Pythagoras was a 6th century BC philosopher and mathematician who is famous for articulating the classic right triangle relationship a^{2}+b^{2}=c^{2}, where a and b are the lengths of the legs and c is the length of the hypotenuse. Sets of (a, b, c) where all three lengths are integers are called Pythagorean Triples. In the study of the Pythagorean Theorem, students become familiar with the smaller Pythagorean Triples, such
as (3, 4, 5) and (5, 12, 13).

The JavaScript applet below generates Pythagorean Triples of increasing value. It can be used to locate Pythagorean Triples of significant size. You can select whether you want all results shown, or just the non-trivial ones. Trivial Pythagorean Triples are multiples of other triples. For example, (6, 8, 10) is a trivial triple because it's a multiple of the smaller triple (3, 4, 5). The math checks on this:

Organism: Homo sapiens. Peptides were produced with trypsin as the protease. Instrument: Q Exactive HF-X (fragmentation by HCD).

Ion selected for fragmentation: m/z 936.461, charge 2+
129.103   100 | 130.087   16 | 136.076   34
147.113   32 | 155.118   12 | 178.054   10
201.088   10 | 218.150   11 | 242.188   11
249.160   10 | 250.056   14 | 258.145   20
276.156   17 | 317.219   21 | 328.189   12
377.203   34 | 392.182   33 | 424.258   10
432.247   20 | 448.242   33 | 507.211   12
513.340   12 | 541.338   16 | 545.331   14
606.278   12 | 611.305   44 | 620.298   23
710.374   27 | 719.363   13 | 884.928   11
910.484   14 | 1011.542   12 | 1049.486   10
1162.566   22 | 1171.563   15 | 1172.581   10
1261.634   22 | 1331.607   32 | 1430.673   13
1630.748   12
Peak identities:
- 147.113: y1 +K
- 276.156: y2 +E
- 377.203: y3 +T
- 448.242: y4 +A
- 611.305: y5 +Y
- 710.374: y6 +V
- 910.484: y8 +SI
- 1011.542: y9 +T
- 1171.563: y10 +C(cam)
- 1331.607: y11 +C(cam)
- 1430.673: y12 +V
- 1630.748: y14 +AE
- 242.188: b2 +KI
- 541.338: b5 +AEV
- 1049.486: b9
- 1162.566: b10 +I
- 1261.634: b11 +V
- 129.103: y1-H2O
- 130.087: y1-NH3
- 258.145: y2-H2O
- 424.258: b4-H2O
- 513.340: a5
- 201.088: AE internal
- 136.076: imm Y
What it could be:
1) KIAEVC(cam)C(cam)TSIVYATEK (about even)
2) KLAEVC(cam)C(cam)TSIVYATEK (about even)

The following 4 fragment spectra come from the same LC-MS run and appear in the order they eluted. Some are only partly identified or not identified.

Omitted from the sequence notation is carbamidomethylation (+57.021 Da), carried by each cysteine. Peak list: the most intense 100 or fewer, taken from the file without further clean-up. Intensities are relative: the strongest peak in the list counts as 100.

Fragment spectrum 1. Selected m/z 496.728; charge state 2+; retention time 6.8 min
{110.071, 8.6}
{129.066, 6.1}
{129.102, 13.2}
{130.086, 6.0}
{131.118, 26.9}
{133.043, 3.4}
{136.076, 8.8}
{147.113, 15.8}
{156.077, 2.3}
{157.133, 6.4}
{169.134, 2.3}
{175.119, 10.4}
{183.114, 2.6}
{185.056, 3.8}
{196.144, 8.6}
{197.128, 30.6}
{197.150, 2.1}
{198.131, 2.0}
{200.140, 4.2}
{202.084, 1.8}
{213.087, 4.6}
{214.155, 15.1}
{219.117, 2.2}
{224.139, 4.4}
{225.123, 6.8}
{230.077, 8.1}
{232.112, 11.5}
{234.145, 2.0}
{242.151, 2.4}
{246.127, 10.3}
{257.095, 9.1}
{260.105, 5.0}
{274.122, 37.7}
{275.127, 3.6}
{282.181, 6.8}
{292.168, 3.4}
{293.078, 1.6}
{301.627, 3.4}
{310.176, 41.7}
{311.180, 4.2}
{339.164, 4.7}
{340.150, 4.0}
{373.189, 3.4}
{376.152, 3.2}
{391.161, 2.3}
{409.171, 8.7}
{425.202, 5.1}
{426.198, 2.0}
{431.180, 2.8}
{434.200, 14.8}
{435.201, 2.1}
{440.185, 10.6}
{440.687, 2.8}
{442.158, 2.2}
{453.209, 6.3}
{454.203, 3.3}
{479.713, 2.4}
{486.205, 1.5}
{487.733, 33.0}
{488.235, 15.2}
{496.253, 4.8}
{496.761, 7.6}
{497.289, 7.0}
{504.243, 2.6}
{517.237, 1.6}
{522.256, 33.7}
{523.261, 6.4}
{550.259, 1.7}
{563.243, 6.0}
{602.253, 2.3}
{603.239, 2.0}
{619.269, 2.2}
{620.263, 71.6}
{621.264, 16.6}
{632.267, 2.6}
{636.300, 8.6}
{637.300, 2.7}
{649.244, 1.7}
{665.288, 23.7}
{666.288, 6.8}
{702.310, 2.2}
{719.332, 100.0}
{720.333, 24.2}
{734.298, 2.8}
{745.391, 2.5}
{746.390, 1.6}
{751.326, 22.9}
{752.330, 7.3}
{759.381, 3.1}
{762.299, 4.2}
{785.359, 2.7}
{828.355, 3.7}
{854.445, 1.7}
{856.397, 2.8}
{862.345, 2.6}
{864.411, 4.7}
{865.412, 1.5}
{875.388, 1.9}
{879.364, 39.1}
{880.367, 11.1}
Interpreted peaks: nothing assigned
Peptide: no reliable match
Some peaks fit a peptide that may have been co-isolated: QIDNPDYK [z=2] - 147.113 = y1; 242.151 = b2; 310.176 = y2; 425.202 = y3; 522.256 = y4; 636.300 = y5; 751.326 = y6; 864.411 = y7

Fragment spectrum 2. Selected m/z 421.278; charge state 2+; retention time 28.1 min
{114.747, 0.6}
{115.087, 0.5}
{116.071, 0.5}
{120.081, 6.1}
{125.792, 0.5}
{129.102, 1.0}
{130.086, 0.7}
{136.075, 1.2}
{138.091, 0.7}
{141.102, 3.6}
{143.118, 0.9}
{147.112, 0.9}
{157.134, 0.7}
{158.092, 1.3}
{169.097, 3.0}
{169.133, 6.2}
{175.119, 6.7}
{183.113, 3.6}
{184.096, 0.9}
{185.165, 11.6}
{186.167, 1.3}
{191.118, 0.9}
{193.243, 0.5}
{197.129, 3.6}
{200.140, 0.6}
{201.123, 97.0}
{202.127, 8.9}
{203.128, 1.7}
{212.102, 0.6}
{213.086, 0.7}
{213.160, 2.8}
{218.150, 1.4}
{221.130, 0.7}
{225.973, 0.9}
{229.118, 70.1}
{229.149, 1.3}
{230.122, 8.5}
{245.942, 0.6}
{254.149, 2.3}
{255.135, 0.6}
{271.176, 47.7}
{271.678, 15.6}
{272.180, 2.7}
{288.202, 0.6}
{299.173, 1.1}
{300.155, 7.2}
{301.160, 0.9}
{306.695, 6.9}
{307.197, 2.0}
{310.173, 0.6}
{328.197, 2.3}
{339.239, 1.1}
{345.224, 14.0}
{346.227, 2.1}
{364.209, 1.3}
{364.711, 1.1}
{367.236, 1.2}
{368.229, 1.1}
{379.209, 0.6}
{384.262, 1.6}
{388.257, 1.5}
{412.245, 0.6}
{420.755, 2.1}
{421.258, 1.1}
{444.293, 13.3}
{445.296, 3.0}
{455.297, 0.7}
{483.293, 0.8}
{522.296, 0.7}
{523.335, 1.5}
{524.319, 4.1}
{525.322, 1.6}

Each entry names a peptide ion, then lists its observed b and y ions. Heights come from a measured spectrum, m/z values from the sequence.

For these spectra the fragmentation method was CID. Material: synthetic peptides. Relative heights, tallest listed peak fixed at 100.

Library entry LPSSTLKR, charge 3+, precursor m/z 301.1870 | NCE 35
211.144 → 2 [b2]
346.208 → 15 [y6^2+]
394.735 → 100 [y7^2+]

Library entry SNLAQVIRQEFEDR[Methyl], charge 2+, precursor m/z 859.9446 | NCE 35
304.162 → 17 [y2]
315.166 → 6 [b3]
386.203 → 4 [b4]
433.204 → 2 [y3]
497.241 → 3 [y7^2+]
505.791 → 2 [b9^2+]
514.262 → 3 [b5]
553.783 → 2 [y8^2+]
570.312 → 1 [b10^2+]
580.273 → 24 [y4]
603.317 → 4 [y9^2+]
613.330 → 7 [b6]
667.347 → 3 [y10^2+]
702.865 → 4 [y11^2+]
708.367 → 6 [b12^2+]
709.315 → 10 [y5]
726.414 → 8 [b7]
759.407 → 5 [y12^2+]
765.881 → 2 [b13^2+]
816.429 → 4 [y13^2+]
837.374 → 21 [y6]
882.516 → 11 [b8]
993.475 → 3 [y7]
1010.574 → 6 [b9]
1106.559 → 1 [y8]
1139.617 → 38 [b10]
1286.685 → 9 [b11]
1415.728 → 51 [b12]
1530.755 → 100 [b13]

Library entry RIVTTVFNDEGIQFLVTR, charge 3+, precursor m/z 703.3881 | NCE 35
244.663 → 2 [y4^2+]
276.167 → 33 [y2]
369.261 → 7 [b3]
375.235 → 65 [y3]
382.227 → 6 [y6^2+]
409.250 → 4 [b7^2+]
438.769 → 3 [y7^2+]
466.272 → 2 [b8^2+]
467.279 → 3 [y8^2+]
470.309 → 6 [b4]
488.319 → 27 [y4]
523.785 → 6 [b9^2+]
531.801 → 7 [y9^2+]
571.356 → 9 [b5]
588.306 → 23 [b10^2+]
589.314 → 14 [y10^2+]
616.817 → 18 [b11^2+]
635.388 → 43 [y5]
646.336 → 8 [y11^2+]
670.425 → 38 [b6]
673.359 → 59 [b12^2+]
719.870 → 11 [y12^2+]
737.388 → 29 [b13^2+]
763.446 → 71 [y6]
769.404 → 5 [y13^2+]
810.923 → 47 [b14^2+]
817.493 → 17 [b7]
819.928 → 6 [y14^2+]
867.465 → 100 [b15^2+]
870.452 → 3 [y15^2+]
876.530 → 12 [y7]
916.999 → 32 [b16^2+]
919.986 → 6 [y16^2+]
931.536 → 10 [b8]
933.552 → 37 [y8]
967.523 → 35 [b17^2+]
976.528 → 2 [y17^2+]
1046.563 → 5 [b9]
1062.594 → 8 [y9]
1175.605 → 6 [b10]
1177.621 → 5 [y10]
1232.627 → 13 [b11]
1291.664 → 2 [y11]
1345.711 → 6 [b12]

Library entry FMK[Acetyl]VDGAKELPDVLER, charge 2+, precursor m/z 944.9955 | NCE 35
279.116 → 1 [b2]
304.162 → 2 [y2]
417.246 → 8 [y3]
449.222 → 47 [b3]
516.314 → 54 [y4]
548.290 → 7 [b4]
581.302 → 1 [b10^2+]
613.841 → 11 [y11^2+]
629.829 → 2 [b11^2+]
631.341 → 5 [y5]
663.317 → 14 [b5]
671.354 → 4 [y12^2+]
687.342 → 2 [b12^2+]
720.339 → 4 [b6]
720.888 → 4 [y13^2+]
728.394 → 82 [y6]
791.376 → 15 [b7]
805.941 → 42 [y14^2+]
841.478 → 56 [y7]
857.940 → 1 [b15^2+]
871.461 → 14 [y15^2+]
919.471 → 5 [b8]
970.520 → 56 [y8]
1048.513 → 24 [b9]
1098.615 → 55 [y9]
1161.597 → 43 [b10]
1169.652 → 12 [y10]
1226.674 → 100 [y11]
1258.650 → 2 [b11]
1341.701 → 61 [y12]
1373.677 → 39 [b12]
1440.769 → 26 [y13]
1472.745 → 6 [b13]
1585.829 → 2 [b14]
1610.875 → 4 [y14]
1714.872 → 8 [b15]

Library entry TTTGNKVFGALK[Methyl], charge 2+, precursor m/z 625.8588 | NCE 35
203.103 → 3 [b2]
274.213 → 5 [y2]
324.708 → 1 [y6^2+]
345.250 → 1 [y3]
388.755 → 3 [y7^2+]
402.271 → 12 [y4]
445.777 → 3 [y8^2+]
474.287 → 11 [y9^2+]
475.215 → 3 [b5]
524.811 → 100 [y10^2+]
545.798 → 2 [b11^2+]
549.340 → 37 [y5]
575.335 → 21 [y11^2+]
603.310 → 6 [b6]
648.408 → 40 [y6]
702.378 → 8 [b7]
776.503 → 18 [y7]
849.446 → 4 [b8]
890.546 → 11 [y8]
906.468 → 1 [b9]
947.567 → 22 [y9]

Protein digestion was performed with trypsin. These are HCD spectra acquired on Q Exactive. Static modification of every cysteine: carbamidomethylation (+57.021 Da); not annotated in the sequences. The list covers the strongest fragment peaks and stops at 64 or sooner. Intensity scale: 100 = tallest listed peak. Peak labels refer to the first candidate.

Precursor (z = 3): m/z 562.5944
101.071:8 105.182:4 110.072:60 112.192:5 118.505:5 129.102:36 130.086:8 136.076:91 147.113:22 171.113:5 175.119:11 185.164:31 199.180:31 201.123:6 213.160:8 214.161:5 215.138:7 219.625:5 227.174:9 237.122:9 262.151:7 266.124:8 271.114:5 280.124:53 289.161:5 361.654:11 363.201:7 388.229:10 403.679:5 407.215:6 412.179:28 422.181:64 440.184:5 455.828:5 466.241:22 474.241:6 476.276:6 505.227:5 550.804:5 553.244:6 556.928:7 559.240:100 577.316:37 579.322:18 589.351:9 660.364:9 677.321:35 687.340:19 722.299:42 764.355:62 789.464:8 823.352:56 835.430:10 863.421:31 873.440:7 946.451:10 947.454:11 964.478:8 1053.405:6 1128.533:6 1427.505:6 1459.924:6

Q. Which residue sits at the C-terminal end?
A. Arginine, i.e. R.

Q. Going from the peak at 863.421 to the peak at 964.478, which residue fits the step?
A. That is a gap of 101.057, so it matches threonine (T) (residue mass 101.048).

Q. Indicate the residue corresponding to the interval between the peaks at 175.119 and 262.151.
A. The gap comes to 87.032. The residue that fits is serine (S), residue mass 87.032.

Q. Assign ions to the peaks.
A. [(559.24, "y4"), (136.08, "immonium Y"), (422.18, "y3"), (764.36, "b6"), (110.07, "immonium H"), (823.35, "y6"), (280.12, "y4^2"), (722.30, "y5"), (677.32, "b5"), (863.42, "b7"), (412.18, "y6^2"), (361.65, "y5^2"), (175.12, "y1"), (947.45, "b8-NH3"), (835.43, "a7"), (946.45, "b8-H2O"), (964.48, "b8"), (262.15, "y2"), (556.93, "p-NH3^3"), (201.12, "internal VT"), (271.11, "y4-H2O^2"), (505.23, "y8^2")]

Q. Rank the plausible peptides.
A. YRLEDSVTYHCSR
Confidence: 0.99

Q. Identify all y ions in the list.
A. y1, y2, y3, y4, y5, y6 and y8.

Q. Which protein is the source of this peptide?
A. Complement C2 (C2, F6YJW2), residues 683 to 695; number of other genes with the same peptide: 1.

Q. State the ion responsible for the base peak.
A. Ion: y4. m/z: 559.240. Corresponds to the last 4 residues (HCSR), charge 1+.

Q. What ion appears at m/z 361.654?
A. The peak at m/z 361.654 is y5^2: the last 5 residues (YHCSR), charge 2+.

6^{2} + 8^{2} = 10^{2}

(2*3)^{2} + (2*4)^{2} = (2*5)^{2}

2^{2} * 3^{2} + 2^{2} * 4^{2} = 2^{2} * 5^{2}

2^{2}(3^{2} + 4^{2}) = 2^{2}(5^{2})

3^{2} + 4^{2} = 5^{2}

## Pythagorean Triple Calculator

### Calculated Triples

### Credits

- Original Java Applet by Nick Exner (1998)
- Modified by Michael McKelvey (2001)
- JavaScript+HTML5 Remake by Evan Ramos (2014)

### Calculator Programs for the TI-83 and TI-89, Get Graph-Link to View

Calculator Programs, Written by James P. Dildine, 1999.

Borrowed Code from All-over-the-place